We do not always make it our thing to visit a museum when we are travelling, athough we are happy to when given the opportunity. But if we do, Matthias is more keen on visiting contemporary art museums and I tend to like edgy stuff like criminal and police museums or closed jails.
In Melbourne we were trying to visit the Victoria Police Museum, but we never made it there. With the museum closing time just less than hour away, we were already too late for the party. After spending 25 minutes walking back and forth trying to find the place, we gave up. But in case you are ever around, go have a look, with a few gold coins to spare for the entrance fee and take a look at the museum on our behalf.
Instead, we visited National Gallery of Victoria aka NVG twice and Heide Museum of Modern Art a bit further north from the city. We almost did not visit the Heide Museum at all, since our first attempt to go there was a fail. We borrowed bicycles from our lovely hosts and after travelling 2/3 of our 19 kilometer trip, my bike got a flat tire.
Being wiser the next time, we just took the train.
National Gallery of Victoria
But first, let’s have a look at the NGV. We visited the museum with our wonderful neighbours, so thank you for the company Ben and Nat!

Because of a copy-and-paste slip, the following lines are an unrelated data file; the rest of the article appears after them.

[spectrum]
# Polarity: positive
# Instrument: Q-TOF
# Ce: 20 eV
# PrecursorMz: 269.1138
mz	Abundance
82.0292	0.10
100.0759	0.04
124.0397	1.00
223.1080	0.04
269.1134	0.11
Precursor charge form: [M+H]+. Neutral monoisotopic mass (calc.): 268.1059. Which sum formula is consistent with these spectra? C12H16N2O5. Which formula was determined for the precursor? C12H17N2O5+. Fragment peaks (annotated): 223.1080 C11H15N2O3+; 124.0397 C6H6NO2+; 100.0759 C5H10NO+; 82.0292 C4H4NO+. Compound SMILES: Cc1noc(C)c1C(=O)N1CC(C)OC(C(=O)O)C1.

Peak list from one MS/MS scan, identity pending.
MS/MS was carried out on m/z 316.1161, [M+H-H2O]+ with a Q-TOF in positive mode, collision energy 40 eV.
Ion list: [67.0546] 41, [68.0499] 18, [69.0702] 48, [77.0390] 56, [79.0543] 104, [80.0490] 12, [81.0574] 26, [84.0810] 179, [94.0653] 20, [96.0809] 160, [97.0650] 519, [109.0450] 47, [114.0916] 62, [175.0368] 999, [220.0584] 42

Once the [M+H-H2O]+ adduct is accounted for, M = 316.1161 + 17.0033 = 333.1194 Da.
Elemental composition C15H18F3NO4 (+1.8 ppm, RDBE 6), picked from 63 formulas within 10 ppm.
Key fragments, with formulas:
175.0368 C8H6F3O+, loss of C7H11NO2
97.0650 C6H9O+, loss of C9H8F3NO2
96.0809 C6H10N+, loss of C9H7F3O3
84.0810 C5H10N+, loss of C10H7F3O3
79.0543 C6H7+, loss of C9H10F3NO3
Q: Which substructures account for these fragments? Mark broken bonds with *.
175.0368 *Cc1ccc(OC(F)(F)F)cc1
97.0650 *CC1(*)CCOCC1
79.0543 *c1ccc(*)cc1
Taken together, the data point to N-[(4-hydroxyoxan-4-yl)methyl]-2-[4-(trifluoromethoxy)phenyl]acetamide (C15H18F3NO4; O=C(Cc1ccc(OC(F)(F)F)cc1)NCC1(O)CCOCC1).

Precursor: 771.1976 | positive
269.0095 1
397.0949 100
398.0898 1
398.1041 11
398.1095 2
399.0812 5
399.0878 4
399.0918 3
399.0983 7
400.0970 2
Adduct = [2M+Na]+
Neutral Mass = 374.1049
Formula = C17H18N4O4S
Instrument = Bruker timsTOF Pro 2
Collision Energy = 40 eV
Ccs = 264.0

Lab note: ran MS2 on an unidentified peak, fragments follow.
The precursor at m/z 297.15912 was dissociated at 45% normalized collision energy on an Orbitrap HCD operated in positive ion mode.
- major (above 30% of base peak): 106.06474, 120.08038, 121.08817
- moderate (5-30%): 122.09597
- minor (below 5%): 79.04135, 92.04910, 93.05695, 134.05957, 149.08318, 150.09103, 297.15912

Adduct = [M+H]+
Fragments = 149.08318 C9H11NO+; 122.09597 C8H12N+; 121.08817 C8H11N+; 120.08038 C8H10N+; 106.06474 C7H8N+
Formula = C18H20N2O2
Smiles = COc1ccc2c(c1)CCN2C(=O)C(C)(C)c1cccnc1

We visited the museum when they had Andy Warhol / Ai Weiwei exhibition. We spend a few hours exploring the art and message of two great artists. Warhol died in 1987, Weiwei is still alive and very much kicking. He is a versatile artist and a well-known activist in China. The exhibition looked at them both individually, but also how their work correlated with each other.
A lovely feature was a Studio Cats, which was made especially for kids and families. All along the main exhibition and elsewhere in the museum they had info plaques for children, which I as well very much enjoyed reading. It is a great way to make art more approachable for youngsters.
Me and Matte had fun using the Andy Warhol Photobooth at Studio Cats.
To the Heide Museum of Modern Art we finally made it on our last day in Diamond Creek. Wanting to make sure we would make it there, we hopped on a train. One hour later we arrived to the museum, which consists out of a 15 acre outdoor sculpture park and three galleries. Two of the exhibition spaces used to be homes for the Reed couple, who took in struggling artists and supported them.
Heide is just not any museum, it is historically significant area for modern art in Australia.
Reeds did saw Heide as a public museum, but they both died shortly afterwards in December 1981. They are remembered as patrons of modern art and literature.
We were fortunate enough to be guided by an extremely kind and helpful volunteer Ron, who showed us around. I do not always understand what I am seeing, so I was happy to be guided through the art pieces. He also gave us insight to the overall cultural significance of the place itself, which made us see the Heide Museum in a completely different light: it is so much more than just a modern art museum.